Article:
The Routledge Companion to Semiotics

By Paul Cobley | Go to book overview

9
SEMIOTICS OF MEDIA AND CULTURE

MARCEL DANESI


INTRODUCTION

The overarching aim of semiotics is to study semiosis (the production and comprehension of signs) as it manifests itself in human and non-human spheres. The general study of semiosis comes today under the rubric of biosemiotics, whereas the study of human semiosis, in specific cultural contexts, comes instead under the rubric of cultural semiotics (Posner et al. 1997–2004). As a cultural science, the latter discipline has proven itself to be particularly well suited as a framework for analysing the signs, texts, and signifying practices used by the contemporary mass media.

The semiotic purview envisions human cultures as networks of intertwin ing sign systems. Cumulatively, these comprise the semiosphere – a concept originating in the work of the late Estonian-based Russian semiotician Jurij Lotman (1922–1993). The semiosphere regulates and enhances human cognition in tandem (Lotman 2000). In this theoretical framework, specific cultures are seen to be both cognitively constraining, in that they impose upon individuals born into them already-fixed sign systems, which will largely determine how they come to understand the world around them; and liberating, because they also provide the signifying resources by which individuals can construct new signs and systems at will. Particularly interesting is the role of mass communications media in the semiosphere. There is, in fact, a general ‘semiotic law of media’, so to speak, implicit in the Lotmanian approach to the study of culture – namely, as the media change, so too do the sign systems of culture. Studying the implications of this ‘law’ is a primary aim of media semiotics, one of the contemporary offshoots of cultural semiotics. Although the analysis of media and contemporary culture goes back at least to the late 1930s, a full-fledged media semiotics did not surface until the mid-1950s, becoming a major discipline in the 1990s (Jensen 1995; Bignell 1997; Nöth 1997; Danesi 2002). Media semiotics interweaves insights and findings from other disciplines in order to gain understanding of all aspects of ‘mediated signification’, as the use and interpretation of media-based signs and texts is called.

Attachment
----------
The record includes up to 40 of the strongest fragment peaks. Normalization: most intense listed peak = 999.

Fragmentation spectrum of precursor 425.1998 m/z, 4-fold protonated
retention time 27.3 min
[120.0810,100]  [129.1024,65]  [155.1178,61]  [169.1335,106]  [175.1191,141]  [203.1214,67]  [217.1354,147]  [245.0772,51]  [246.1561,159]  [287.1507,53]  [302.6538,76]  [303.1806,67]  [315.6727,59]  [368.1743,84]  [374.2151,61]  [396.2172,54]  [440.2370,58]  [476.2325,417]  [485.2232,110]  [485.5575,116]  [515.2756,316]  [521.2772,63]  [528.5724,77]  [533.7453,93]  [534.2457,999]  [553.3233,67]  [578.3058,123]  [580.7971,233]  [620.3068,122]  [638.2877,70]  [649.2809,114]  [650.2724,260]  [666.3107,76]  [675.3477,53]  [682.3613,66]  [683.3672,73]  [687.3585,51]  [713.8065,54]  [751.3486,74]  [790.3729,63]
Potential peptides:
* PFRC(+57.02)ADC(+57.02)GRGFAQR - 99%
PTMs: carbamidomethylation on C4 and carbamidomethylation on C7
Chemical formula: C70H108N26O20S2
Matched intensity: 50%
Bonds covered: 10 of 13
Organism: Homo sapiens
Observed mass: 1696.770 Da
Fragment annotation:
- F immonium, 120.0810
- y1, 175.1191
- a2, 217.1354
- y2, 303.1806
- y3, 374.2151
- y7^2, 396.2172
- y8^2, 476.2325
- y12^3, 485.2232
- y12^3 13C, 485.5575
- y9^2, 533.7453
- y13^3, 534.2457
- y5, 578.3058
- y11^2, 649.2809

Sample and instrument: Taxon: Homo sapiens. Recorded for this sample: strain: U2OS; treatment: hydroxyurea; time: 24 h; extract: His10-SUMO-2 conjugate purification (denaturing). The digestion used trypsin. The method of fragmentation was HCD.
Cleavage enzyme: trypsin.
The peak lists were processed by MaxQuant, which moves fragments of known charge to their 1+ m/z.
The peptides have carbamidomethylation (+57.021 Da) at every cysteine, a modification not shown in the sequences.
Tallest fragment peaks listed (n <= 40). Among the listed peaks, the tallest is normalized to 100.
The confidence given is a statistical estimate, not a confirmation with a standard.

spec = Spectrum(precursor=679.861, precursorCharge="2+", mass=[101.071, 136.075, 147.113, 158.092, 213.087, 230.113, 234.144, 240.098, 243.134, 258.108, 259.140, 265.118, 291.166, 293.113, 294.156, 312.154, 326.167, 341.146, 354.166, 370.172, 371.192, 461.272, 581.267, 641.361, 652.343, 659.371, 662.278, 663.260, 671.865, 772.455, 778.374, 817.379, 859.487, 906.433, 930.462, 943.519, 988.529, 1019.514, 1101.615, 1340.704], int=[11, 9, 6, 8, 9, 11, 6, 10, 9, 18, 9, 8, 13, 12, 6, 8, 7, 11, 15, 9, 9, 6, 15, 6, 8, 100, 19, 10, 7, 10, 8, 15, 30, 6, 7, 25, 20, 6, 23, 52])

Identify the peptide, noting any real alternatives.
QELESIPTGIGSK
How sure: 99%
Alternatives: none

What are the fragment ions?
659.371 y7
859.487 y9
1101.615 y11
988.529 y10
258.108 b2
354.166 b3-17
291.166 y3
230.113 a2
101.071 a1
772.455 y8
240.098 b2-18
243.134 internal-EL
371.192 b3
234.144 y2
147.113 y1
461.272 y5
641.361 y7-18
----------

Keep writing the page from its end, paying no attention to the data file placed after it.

THE EMERGENCE OF MEDIA STUDIES

The academic study of the media and their effects on individuals and cultures was motivated by a media event that became itself a headline story – the 1938 radio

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The Routledge Companion to Semiotics
Table of contents

Table of contents

  • The Routledge Companion to Semiotics i
  • Title Page iii
  • Contents vii
  • Contributors ix
  • Acknowledgements xvii
  • Using This Book xix
  • Part I- Understanding Semiotics 1
  • Introduction 3
  • 1 - Ancient Semiotics 13
  • 2 - Semiotics of Nature 29
  • 3 - Umwelt and Modelling 43
  • 4 - Logic and Cognition 57
  • 5 - Realism and Epistemology 74
  • 6 - Peirce, Phenomenology and Semiotics 89
  • 7 - The Saussurean Heritage 101
  • 8 - Sociosemiotics 118
  • 9 - Semiotics of Media and Culture 135
  • 10 - Semioethics 150
  • Part II - Key Themes and Major Figures in Semiotics 163
  • References 359
  • Index 389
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